Simply telling yourself, "I should not be angry right now," will usually not calm you. Moreover, if you lose your temper and tell yourself you shouldn't be angry, you are apt to feel excessive anxiety and guilt in addition to the anger.
Rather, try to be aware of what specifically is making you angry. (For example, "It's awful that he is talking to me this way.") Once you give up those anger-causing self-statements, you will feel less anger.
Challenge your self-statements that lead to anger. ("Why is it so awful if he talks to me this way? I might not enjoy it, but I will not take it to heart.")
Once you perceive someone's behavior or words in a positive or even neutral light, you will not be angry. ("He's speaking to me that way because he cares about me and wants me to improve." Or, "He's talking this way because he is personally upset.")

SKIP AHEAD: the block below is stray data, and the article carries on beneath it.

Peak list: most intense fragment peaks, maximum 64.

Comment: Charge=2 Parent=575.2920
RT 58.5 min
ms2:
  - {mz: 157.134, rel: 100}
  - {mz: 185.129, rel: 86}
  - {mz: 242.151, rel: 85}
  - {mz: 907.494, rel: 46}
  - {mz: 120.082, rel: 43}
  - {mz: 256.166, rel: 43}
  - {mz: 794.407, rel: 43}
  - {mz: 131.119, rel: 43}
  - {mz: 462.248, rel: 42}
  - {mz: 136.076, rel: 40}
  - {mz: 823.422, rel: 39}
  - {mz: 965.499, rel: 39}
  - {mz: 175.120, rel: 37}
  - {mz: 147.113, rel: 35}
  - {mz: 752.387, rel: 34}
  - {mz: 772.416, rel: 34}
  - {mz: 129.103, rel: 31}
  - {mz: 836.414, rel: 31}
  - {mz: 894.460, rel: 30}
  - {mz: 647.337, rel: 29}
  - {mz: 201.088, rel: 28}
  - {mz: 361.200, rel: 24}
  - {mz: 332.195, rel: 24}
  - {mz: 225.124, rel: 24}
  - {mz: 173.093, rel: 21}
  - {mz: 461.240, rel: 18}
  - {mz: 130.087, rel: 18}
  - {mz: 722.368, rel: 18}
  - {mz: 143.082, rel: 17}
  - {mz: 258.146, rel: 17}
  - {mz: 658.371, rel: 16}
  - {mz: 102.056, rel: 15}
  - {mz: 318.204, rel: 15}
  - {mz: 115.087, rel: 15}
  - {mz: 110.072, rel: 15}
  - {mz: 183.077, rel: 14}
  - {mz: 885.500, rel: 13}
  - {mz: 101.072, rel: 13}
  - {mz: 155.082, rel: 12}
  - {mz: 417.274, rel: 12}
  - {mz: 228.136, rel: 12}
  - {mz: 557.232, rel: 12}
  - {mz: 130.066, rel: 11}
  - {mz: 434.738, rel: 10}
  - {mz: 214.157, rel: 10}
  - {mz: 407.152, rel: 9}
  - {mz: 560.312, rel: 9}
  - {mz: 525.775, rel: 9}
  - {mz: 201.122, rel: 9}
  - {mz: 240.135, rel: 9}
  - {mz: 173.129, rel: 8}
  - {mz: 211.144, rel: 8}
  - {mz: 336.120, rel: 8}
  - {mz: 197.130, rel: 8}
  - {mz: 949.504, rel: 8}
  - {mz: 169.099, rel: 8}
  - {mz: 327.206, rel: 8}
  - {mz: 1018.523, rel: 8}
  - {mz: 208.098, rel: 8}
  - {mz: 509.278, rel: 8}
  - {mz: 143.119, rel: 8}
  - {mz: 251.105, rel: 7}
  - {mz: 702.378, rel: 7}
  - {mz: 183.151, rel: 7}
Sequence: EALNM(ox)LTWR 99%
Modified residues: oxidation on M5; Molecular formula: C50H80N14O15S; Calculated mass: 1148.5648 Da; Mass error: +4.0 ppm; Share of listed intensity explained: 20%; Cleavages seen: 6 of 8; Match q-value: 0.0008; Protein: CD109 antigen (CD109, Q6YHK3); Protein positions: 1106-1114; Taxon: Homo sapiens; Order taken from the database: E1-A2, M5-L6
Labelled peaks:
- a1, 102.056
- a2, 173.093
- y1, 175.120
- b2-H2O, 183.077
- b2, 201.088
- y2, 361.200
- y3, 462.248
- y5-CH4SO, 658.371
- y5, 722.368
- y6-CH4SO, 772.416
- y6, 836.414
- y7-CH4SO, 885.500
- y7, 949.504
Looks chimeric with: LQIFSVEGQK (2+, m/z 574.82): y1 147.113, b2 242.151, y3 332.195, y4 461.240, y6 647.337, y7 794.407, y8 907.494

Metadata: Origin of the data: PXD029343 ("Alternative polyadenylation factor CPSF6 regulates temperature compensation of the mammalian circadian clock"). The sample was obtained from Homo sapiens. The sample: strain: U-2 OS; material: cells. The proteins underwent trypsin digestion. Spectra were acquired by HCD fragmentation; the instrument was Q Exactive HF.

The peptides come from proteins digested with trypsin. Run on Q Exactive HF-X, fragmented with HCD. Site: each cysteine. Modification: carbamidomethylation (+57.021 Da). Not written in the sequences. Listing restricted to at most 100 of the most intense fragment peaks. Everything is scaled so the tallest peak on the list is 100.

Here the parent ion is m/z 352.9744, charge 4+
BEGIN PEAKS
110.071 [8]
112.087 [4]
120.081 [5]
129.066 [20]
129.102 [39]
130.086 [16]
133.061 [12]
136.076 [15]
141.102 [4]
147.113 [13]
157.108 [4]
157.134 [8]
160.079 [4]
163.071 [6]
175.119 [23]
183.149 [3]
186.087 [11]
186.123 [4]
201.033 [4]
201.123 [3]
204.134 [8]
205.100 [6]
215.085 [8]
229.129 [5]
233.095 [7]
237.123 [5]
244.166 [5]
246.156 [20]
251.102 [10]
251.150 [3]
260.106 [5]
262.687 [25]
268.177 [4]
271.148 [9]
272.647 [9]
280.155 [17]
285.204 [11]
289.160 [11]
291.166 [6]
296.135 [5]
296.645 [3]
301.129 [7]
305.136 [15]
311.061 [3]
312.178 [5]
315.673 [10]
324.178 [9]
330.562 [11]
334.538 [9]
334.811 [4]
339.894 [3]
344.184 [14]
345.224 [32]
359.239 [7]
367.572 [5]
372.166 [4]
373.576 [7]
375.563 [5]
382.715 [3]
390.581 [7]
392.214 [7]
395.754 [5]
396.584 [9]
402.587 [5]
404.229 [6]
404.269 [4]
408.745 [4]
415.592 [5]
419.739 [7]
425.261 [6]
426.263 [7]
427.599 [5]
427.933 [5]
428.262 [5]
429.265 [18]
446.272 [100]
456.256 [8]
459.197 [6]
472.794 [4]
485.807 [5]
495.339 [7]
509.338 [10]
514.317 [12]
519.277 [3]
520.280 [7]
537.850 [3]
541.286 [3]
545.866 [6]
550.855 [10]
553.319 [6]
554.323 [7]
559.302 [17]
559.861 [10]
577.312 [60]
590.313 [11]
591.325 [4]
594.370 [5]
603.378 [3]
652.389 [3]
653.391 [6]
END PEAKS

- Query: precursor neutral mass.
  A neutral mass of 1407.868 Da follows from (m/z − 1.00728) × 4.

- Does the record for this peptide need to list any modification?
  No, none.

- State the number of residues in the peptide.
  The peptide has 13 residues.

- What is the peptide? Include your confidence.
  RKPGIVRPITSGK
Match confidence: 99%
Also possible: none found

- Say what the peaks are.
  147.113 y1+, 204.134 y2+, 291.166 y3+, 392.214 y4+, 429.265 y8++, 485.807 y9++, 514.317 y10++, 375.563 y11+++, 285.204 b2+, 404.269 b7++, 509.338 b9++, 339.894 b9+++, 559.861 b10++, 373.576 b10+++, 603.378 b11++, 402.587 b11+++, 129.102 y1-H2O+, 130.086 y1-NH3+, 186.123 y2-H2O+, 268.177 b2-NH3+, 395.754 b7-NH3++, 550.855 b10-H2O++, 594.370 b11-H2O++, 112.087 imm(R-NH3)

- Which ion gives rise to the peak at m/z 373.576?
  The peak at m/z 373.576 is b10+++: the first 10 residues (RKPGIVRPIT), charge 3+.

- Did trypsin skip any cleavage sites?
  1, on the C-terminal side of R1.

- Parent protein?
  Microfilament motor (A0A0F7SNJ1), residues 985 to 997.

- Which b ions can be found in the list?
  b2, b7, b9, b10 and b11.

We're human. We need food. We need meaning and connection. And we most definitely need encouragement.
Now, in this wise and charming new volume, we learn how to effectively use the massive power of encouragement,
to encourage ourselves and others, particularly when we feel overwhelmed or depleted.
In Encouragement, Rabbi Pliskin shares meditations and affirmations, inspirational true stories, and his trademark
wise, practical advice. He shows us how our words can help others - and ourselves -- become more confident,
optimistic, and upbeat people.
Rabbi Zelig Pliskin is the author of 25 books with his specialty in mastering happiness and other positive inner resources.
His last 15 books include such titles as: "Taking Action", "Happiness", "Kindness", "Courage", "Serenity", "Building Your Self-image" "Conversations with
Yourself" and "Marriage." These books are available at: Artscroll.com.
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